Housing affordability has been making headlines for years. The average house once cost four times the average annual household income. Now it’s between 8 and 9 times. In the space of a few generations, young Australians are struggling to own a home. And while it wasn’t easy for their parents or grandparents, the sad reality is that for the younger generation, the ‘Great Australian Dream’ may remain just that.
A wealthy real estate mogul brazenly stated that giving up ‘smashed avocado’ would fix the problem. Sorry mate, it’s going to take a lot more than cheaper brekkies for millennials to break into the housing market.
The evidence is hard to dispute. Wage growth has slowed while house prices have skyrocketed. And the result? According to a 2017 study conducted by HSBC, only 28% of Australians aged between 18 and 36 own their own home. This is the world’s second-lowest rate after the United Arab Emirates.
But this isn’t just a problem for millennials – it is directly going to affect baby boomers in the coming years. When baby boomers were the same age as the millennials today, many took advantage of relatively cheaper land in newer suburbs away from the CBD. Over the years they have enjoyed watching their valuations rise, expecting a tidy return on their investment and a comfortable retirement. But if millennials can’t break into the market, then who is going to buy these houses?
This isn’t just a problem for millennials – it is directly going to affect baby boomers in the coming years. When baby boomers were the same age as the millennials today, many took advantage of relatively cheaper land in newer suburbs away from the CBD.
You may think low-cost housing is the solution, but it can only go so far. The government can’t build low-cost housing fast enough to cater for people on low incomes. Many have very little or no savings. If they lost their job, do you know how long it would take on average to face the prospect of homelessness? Six weeks.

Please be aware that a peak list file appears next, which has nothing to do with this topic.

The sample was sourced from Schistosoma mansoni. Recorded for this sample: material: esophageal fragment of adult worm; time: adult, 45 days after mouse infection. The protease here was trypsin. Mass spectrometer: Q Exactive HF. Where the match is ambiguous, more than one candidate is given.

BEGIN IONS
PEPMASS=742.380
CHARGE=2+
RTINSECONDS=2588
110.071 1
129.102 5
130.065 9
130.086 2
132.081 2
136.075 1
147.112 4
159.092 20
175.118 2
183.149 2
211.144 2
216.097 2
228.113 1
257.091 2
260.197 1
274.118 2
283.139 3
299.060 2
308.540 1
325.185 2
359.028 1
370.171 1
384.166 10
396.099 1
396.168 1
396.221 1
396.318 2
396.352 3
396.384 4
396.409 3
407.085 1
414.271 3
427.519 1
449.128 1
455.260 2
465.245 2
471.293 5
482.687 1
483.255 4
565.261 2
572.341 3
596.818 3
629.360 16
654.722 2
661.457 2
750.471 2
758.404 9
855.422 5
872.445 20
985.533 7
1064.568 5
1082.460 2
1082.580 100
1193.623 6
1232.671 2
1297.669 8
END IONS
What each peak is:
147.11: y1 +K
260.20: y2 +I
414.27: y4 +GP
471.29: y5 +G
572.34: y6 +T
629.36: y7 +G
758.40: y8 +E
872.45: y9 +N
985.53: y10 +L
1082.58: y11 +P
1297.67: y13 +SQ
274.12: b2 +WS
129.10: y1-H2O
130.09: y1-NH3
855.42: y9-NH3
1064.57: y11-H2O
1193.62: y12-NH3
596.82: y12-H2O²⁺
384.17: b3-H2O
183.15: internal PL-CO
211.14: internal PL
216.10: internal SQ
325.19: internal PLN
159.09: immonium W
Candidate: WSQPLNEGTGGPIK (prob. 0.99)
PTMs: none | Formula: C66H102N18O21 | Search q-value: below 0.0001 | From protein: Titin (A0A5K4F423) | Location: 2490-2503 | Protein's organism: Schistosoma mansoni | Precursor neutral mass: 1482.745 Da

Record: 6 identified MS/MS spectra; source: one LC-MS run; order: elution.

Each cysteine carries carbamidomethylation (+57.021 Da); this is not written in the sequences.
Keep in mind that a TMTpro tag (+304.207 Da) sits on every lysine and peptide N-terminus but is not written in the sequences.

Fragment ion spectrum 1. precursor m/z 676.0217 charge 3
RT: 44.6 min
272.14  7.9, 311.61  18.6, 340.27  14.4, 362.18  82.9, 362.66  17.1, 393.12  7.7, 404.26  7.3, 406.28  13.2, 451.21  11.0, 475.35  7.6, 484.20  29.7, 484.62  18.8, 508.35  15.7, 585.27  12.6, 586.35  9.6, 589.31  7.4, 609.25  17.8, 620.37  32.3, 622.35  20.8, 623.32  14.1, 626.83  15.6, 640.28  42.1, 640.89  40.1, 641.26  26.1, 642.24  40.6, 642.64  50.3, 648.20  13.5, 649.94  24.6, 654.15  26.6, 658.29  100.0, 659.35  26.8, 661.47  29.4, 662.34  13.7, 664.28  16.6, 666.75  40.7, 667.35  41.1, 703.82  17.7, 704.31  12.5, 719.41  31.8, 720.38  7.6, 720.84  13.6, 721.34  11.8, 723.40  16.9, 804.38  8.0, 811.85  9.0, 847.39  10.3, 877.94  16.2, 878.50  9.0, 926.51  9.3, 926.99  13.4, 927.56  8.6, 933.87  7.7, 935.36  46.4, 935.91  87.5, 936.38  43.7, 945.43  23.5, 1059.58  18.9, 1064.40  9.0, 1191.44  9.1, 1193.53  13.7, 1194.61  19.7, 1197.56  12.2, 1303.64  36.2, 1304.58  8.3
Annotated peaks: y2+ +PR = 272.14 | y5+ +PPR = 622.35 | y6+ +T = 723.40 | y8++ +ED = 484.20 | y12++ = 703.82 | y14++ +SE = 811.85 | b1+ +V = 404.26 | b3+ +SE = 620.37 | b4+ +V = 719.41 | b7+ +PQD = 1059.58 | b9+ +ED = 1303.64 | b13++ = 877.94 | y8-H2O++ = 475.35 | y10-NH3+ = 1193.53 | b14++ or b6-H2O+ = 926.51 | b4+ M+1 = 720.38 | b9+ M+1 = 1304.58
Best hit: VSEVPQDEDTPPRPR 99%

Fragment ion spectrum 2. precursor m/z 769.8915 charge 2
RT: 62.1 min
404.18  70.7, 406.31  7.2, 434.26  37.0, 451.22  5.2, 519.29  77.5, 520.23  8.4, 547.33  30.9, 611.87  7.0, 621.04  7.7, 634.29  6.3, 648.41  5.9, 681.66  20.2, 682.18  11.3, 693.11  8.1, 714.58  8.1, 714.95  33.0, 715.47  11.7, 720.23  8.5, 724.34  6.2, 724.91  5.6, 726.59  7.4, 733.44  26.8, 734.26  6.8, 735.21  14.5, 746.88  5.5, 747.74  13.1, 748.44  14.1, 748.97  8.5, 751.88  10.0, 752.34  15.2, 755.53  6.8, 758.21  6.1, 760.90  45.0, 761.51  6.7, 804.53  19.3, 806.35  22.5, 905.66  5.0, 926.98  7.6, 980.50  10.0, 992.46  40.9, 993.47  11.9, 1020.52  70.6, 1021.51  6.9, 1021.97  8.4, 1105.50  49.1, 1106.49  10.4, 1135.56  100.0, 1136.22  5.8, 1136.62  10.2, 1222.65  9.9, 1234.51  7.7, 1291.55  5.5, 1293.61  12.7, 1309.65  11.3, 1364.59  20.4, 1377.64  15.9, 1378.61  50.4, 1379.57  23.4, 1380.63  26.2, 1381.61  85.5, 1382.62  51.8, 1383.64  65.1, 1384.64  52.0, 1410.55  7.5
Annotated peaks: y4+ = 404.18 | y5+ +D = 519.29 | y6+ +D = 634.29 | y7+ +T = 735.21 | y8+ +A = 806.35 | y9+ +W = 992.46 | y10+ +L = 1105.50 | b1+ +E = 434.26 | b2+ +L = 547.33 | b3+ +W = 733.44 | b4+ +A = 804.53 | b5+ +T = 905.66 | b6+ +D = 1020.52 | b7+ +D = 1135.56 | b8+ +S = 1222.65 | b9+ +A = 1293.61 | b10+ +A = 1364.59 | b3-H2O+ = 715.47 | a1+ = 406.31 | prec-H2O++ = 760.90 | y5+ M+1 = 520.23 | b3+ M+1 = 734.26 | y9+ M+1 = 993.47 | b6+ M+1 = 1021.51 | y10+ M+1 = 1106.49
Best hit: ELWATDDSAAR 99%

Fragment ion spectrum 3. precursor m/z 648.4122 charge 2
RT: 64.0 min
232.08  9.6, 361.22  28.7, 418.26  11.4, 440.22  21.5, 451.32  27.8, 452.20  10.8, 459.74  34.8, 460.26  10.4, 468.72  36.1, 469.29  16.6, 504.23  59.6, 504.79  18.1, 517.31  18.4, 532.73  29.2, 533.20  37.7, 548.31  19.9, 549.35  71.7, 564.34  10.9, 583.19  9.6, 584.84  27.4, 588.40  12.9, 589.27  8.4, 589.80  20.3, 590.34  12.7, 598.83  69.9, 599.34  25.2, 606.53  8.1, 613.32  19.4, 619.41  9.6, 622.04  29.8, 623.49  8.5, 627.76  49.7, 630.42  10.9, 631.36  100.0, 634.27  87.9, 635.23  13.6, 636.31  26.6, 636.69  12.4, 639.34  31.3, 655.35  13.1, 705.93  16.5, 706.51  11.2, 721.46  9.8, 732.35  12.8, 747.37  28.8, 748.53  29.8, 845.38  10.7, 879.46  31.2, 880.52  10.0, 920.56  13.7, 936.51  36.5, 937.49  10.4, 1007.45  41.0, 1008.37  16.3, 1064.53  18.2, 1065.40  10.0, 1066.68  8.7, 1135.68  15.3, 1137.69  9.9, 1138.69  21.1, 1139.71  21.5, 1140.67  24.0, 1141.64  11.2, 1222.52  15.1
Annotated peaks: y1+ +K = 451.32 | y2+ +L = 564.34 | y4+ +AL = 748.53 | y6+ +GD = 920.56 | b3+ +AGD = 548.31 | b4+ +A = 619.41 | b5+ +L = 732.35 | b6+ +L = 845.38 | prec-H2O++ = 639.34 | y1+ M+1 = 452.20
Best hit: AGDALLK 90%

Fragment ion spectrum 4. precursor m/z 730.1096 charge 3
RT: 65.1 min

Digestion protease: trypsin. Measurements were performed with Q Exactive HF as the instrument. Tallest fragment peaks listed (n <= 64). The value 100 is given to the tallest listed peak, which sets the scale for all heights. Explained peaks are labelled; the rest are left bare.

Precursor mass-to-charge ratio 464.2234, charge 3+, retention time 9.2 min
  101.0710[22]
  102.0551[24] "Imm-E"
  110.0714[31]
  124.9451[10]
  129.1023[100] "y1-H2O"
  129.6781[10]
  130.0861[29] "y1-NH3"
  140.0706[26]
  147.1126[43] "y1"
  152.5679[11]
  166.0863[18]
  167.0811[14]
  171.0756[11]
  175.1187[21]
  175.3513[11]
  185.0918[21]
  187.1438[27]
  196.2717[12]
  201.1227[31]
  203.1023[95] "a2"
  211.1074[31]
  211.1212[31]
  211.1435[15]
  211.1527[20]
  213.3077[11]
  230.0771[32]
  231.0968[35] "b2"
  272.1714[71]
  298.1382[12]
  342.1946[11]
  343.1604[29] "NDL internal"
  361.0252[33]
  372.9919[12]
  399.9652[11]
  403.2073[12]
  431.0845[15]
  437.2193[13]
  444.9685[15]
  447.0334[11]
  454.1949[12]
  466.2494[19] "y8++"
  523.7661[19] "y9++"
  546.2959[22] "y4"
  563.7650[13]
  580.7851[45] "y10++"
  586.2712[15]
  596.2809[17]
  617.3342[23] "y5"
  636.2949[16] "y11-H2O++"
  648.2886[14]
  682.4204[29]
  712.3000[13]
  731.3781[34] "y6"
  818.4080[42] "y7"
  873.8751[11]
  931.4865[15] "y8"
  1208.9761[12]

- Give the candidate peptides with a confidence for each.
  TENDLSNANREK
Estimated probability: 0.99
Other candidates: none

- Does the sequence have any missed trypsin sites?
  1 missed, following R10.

Our cities need a host of workers to run smoothly. Teachers, nurses, policemen, cleaners, firemen and the like. If these workers can’t afford to live in the cities, who’ll service us?
Put simply, the cost of housing is prohibitive to many young adults. And if you think that entering the rental market is any easier, think again. If you’re in the low-income bracket it’s hard to even get a look in.
So enough with the problems – where is the solution I hear you ask? Well given this bleak reality, we can’t just stand by and watch this generational collapse.
What if young adults were provided with a means to save money, live independently and gain a character reference to help them buy or rent property? What if this way of living was consistent with the values we hold dear, such as sustainability, inclusivity and fun?
Well there is – it’s called ‘Xchanging’. It’s a model where people trade their time and skills for room and board.
Xchanging is a stepping stone into the next phase of life for those who are financially challenged, wish to live in a more environmentally friendly manner or can’t get into the rental market. Xchanging is gaining traction quickly, and as more Xchangers join the platform, the better the network becomes for everyone.
As you wonder if you could become an Xchanger, just consider this. Do you know how many unused spare bedrooms are in Australia? According to a report by finder.com.au, there are over 7 million! If your home has one of these spare bedrooms, you may now be realising how beneficial Xchanging can be.
Xchanging is a proven model that is providing millennials with a foothold into independent living while helping time-poor homeowners. Surely that is an initiative (and not a dream) that all Australians can get behind. And the good news is, you can Xchange short-term or long term. It’s up to you.
Article originally posted on The Big Smoke. Reposted with permission.